An Altruistic Journey

Why I Deliberately Set Up My Business to Fail.

In the whirlwind world of business, where monetary profit margins and growth metrics often reign supreme, the decision behind my business model might seem counterintuitive, even baffling to some. But as the saying goes, “there’s more to it than meets the eye.” Allow me to shed light on my choice and its underlying altruistic motive.

The Problem at Hand

Festivals, with their vibrant energy and communal spirit, have always been spaces of joy, creativity, and freedom. However, they also present a significant environmental challenge: the aftermath. Every year, attendees leave behind a trail of discarded tents, equipment, and materials. This not only contributes to environmental degradation but also poses a logistical challenge for event organizers and clean-up crews.

The Initial Solution

In 2016 I recognised this problem and saw an opportunity to bridge a gap. envisioning a business that would work together with charities to save those still usable and repurpose the rest of these abandoned tents and equipment into beautiful decorations and accessories. The idea was ingenious in its simplicity: salvage what’s left behind and transform it into something new, breathing life into discarded materials.

Along with the salvaging and creative element of my story I also committed myself, working with other like-minded people and businesses to try and educate the wider world into taking accountability for their own items and becoming responsible for their actions, promoting the popular “Leave No Trace’ and ‘Take it Don’t Leave it’ pledges of various festival sites

The Catch-22

However, here lies the paradox. By achieving my goals of minimising waste at festivals, I inadvertently created a potential pitfall for my business. If attendees stop leaving their tents and equipment behind, my primary source of raw materials diminishes, threatening the very foundation of my venture.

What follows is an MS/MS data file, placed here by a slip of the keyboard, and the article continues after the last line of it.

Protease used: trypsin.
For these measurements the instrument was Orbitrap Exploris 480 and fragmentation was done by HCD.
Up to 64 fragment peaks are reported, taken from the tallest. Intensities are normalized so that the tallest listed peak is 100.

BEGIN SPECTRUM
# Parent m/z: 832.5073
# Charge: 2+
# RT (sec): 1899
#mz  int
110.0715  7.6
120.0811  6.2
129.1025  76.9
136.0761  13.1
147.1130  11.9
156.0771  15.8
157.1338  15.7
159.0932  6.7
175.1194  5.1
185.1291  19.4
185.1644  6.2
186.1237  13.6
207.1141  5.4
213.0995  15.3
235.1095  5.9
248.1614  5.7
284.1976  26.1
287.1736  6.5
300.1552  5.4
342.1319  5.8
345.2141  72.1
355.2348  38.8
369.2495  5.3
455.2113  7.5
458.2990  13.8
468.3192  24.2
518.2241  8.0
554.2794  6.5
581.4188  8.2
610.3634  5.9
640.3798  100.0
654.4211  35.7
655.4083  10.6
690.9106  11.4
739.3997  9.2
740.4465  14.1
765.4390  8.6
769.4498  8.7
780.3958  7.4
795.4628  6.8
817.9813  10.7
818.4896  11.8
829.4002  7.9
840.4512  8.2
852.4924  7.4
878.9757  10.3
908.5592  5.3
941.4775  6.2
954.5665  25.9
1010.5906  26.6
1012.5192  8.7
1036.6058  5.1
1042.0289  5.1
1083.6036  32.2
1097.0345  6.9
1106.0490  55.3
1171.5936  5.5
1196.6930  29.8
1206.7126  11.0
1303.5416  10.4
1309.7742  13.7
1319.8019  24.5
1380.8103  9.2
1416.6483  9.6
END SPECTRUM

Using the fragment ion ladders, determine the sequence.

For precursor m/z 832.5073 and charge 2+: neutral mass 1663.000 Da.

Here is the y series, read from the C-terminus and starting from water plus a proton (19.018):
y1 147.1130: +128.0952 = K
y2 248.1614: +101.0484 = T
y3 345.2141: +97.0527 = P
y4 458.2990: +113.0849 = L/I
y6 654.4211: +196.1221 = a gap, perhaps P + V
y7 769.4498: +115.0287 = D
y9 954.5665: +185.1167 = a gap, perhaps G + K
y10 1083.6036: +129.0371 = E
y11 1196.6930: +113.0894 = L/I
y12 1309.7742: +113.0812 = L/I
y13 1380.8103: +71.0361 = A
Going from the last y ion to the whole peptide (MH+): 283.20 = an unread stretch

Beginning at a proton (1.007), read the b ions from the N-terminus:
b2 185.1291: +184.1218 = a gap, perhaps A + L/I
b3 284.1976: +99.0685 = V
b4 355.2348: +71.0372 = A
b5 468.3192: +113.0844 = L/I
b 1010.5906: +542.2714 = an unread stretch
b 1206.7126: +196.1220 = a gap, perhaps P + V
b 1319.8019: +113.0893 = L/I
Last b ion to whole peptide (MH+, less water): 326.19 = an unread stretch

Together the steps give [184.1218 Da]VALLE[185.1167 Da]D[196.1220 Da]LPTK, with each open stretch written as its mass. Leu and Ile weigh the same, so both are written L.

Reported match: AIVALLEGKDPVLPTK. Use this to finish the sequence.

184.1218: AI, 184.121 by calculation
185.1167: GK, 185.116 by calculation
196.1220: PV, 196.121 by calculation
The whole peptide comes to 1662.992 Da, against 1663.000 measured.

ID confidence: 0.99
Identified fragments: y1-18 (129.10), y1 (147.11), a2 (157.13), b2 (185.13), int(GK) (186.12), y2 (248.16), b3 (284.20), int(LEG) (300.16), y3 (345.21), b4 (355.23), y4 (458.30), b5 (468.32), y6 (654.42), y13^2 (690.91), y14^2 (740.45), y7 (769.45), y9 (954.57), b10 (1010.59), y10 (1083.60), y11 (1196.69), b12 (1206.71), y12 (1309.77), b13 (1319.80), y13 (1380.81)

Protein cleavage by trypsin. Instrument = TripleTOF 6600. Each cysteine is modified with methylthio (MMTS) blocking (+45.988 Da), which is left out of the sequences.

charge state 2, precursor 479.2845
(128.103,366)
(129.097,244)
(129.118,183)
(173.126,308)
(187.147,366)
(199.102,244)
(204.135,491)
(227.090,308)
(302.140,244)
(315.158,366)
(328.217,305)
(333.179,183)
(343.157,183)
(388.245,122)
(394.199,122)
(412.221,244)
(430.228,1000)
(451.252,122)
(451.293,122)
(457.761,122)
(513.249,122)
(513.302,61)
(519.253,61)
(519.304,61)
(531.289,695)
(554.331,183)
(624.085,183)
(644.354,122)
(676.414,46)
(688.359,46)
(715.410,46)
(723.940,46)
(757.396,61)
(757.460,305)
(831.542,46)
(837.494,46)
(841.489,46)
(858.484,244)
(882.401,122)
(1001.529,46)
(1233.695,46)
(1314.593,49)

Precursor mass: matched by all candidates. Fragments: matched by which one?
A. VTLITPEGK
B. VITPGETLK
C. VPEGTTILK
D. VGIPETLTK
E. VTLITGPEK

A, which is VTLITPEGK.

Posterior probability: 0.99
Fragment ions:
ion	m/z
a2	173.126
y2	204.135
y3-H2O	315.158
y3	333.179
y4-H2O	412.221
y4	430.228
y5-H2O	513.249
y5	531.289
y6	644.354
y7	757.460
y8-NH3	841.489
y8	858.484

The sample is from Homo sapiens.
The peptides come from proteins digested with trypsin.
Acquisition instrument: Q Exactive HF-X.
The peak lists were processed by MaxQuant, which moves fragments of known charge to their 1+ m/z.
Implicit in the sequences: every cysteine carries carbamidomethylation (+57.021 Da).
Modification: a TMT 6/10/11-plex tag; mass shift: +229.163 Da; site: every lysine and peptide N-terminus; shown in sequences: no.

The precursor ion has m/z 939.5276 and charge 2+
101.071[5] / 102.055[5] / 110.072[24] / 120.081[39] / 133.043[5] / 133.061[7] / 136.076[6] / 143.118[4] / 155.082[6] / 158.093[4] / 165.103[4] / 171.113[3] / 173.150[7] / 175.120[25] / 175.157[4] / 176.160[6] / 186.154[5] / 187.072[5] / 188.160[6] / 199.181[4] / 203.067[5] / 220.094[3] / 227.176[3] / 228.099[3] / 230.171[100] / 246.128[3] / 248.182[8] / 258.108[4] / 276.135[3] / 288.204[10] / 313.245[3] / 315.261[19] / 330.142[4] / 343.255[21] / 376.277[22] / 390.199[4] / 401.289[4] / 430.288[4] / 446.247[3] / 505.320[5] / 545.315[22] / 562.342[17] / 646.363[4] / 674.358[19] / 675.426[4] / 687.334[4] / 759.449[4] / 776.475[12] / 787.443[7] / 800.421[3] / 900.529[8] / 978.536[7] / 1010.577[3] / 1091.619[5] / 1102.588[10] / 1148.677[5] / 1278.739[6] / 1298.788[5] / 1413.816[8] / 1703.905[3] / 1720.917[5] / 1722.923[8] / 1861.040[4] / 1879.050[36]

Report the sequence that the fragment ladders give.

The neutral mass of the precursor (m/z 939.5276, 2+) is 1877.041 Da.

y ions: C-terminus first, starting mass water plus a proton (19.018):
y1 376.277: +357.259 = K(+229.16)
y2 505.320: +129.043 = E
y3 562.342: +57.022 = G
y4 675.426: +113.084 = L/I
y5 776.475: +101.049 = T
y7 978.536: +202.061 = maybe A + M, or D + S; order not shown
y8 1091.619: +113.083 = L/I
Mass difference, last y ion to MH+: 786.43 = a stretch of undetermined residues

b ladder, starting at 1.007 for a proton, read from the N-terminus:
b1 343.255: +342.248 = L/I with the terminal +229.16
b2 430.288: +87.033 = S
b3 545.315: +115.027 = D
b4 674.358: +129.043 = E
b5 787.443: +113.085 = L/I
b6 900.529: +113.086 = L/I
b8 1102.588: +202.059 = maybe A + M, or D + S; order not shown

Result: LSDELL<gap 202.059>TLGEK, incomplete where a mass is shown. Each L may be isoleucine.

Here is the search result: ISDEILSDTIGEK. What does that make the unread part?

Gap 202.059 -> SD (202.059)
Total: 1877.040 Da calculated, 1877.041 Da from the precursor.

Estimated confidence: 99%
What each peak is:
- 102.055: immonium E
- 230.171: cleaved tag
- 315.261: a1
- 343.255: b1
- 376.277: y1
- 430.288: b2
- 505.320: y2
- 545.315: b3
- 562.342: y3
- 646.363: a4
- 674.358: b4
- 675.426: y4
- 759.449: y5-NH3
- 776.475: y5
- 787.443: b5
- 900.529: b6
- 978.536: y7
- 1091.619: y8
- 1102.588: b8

"I aim to help cultivate a mindset shift among festival-goers"

The Altruistic Dilemma

This brings me to the heart of the matter: the altruistic intent behind my business model. While most entrepreneurs aim for sustainability by reducing waste or emissions, my approach is rooted in a deeper, more intricate form of sustainability: social responsibility. I aim to help cultivate a mindset shift among festival-goers, encouraging them to value and respect communal spaces, understand the environmental impact of their actions, and participate actively in creating positive change.

The Greater Good

Setting my business up for potential failure might seem like a misguided strategy. However, the end goal transcends mere profitability. It’s about fostering a culture of conscientiousness, where individuals prioritize communal well-being over individual convenience. If my venture leads to fewer tents abandoned and a heightened sense of responsibility among attendees, then I consider it a resounding success, irrespective of my business trajectory. While the fabric shortages pose a genuine challenge, I remain optimistic. Innovation thrives on challenges, and I am confident that alternative solutions will emerge. Perhaps partnerships with sustainable fabric manufacturers, collaborations with eco-conscious brands, or diversifying into related product lines could offer viable pathways.

In a world dominated by profit-driven paradigms, daring to prioritize altruism over profitability may seem risky. Yet, it’s precisely this courage that propels transformative change. By setting my business up to fail in the conventional sense, I aspire to succeed where it matters most: in fostering a more compassionate, responsible, and sustainable festival culture. After all, isn’t that the greatest business of all?

Shopping Cart